Welcome to Fantasy Friday!
I recently read Raising Dragons by Bryan Davis. This first volume in the bestselling Dragons in our Midst series blends elements of fantasy with normal, teenage high school experiences, all presented from a Christian worldview.
A boy learns of his dragon past; a girl has known of hers for years. They combine their faith, courage, and love to overcome evil, a slayer who seeks to bring an end to dragon heritage, forever.
The kids at school call Billy “Dragon Breath” for good reason. His breath is bad! It isn’t the normal, morning-mouth bad; it’s the hot-as-fire, “don’t-you-dare-get-near-me” bad. Trouble erupts when his hot breath sets off the fire sprinklers in the boys’ restroom at school, and his parents learn that they’ve kept their secret for too long.
Billy finally discovers the secret. His father was once a dragon! Now that’s a piece of news a guy doesn’t deal with every day! Billy feels betrayed, alien, lost. When the dragon slayer traps him on a cold mountaintop in West Virginia, Billy learns to battle with weapons of steel and spirit while relying on a power he doesn’t understand, a power that helps him learn to trust again.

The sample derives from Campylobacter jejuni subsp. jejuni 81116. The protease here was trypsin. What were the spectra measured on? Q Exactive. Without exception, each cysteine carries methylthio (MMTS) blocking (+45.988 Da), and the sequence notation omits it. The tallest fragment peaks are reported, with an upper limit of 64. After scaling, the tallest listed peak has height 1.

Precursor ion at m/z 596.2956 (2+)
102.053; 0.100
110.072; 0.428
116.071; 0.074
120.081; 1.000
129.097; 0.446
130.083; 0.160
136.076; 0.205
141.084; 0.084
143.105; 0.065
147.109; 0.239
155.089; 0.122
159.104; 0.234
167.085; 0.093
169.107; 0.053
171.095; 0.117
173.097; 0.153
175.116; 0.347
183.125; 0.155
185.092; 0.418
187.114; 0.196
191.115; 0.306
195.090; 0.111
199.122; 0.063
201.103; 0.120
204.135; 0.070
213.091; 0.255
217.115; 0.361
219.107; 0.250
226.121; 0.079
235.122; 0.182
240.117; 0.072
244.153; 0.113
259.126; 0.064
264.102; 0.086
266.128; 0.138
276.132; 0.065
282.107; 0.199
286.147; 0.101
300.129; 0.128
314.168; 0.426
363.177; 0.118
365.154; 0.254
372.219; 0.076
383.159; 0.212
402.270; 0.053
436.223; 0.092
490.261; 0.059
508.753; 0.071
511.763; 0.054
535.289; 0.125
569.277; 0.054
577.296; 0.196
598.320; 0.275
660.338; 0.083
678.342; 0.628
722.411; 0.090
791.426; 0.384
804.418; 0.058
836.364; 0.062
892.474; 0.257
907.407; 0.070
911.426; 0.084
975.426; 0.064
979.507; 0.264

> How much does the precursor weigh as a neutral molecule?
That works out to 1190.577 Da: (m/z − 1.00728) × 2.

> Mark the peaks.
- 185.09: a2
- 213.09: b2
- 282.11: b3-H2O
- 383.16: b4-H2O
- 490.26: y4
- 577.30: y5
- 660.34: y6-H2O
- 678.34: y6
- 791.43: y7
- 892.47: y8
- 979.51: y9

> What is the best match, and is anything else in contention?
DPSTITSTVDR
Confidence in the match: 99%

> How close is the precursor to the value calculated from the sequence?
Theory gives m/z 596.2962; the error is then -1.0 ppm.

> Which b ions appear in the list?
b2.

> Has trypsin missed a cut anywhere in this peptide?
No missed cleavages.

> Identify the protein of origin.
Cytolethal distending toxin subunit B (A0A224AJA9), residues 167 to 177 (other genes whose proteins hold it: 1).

Bonnie, an orphan, tries to find a home, someone to love her, even though she feels like a freak because of a body feature that she calls a deformity. But this unusual feature becomes a life-saving attribute as she discovers that her love for others and her faith in a creator hold the answers she’s looking for.
Raising Dragons is a delightful story with intricate world-building, engaging characters, and a unique twist on the dragon legend. Knights as bad guys and dragons as good? What a role reversal!
I must admit, it took me a while to connect with the main character. That probably owed more to my mood or the character’s age than the writing. Fortunately, I’d just read Eye of the Oracle, which is a prequel, or to quote Lion King 1-1/2, an “in-between-quel”, of the Dragon’s in our Midst universe. That book was so well-crafted and intriguing, I had to keep going to discover all the connections between the stories.
I think what captivated me most is the unique and thoroughly-defined story world. This book hints at a long and detailed history just enough to intrigue and not get boring. The “rules” governing the dragons’ power and their secret weakness are so fascinating and well thought out, even this fellow author is tempted to ask that old annoying question, “where did the idea come from?” Without giving anything away, I’ll just say it all involves light, a theme which, as readers of this blog can attest, is dear to my own heart and writing.
The Christian elements in this book are clear, by not preachy. This is the best example I’ve read so far of characters quoting Scripture—when doing so actually seems a natural part of the plot and an authentic action for that character to take under the circumstances. The verses quoted were such a compelling part of the story, I had to stop reading and look them up. A first for me while reading fiction.
Recommended? Yes, especially for middle grade and young adult readers.